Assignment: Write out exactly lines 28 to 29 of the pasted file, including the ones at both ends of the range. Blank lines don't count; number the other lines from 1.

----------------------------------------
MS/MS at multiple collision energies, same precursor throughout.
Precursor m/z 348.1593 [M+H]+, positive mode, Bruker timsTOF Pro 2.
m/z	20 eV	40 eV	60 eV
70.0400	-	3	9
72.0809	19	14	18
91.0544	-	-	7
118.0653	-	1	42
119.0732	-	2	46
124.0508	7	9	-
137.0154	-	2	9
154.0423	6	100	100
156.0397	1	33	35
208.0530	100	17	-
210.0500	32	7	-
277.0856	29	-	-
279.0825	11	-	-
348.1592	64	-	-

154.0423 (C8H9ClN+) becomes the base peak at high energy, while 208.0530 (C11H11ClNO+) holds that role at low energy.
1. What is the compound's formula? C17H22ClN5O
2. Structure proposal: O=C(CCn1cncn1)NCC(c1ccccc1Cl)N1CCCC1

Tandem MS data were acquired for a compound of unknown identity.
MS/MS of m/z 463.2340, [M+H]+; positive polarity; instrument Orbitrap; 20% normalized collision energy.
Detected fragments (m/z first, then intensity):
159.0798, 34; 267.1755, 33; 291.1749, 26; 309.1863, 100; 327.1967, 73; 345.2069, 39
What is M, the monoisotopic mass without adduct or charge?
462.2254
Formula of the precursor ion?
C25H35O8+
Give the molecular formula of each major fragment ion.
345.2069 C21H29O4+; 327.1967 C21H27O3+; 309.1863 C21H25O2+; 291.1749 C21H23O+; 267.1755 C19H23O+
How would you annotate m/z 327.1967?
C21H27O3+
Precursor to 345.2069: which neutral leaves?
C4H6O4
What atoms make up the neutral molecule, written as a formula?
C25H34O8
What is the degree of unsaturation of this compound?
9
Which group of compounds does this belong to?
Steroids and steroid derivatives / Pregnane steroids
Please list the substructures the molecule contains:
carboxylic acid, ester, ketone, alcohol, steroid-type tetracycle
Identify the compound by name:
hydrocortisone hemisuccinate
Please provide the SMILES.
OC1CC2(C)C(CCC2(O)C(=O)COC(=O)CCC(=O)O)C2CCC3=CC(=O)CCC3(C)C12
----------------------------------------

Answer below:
C25H35O8+
Give the molecular formula of each major fragment ion.